Five floors is the limit of what you can build with this style of construction. Any taller, you need to go steel frame or concrete. Five floors of apartments over two floors of parking means that for every 1000 sf of apartment, there's 400 sf of parking (let's assume the space for leasing office, amenities, hallways, etc. cancel each other out). Depending on the mix of 1BR (which require 1.33 spaces per unit) to 2BR (1.66), and the size of the units, that's about the ratio you need to meet the parking requirements.

 

Once you add GFR, those numbers all change. Let's say they add 15,000 s.f of GFR, which means they lose 45 or so parking spaces, but generate a requirement for at least 60 more. Adding GFR will generally mean building a third layer of parking structure, all for the privilege of managing an entirely different set of tenants for a very small return (since it isn't really that much space).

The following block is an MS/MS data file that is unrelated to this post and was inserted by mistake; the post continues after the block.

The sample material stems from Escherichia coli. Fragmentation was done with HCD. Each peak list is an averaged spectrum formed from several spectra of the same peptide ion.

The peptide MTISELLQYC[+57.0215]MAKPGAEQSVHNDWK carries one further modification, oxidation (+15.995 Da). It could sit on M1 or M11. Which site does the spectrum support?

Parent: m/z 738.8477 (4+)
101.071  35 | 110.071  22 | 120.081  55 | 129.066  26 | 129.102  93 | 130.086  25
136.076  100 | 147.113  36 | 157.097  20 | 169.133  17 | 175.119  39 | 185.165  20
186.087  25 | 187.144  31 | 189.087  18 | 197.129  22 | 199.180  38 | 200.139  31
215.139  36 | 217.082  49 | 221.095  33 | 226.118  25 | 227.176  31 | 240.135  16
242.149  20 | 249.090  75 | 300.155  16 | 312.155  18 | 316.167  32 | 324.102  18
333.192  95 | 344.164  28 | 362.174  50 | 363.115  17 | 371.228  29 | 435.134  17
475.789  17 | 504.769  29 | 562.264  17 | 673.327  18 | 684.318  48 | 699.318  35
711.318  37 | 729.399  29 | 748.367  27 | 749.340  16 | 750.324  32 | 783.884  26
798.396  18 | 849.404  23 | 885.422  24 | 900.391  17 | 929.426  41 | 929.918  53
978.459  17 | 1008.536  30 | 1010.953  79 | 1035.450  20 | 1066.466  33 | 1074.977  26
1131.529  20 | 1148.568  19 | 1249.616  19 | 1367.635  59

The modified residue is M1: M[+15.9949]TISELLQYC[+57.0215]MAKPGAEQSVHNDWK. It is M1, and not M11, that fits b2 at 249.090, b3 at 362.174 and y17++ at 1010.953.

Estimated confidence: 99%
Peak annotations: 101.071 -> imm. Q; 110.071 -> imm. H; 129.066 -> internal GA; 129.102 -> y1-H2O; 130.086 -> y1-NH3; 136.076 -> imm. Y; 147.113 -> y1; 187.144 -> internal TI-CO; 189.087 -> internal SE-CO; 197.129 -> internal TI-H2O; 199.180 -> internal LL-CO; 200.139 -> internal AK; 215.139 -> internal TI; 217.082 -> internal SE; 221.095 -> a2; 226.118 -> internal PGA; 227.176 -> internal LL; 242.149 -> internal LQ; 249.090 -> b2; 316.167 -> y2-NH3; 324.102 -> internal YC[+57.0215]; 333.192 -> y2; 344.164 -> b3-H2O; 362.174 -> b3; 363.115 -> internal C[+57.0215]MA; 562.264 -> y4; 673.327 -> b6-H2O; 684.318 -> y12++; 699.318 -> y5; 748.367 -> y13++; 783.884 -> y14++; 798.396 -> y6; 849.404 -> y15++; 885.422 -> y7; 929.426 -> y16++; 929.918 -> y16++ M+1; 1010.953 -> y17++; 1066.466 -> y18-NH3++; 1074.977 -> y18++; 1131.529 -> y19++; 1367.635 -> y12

(Also, based on my experience from living in cities with a high proportion of GFR, when the option exists, people generally prefer to live a block or so away from major retail corridors rather than directly above.)

 

How was Post able to build wood frame mixed-use apartments along West Gray? Was it by having a large centralized garage where all the parking could be placed?

 

 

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10 hours ago, H-Town Man said:

 

How was Post able to build wood frame mixed-use apartments along West Gray? Was it by having a large centralized garage where all the parking could be placed?

 

 

 

 

The Bagby St frontage is exempt from parking minimums, and there is a central (paid) garage for retail and visitor parking. I believe street parking in the area is metered as well.

 

That said, it's just as possible to build wood frame over three levels of parking as it is over two levels of parking, but the additional parking still changes the economics.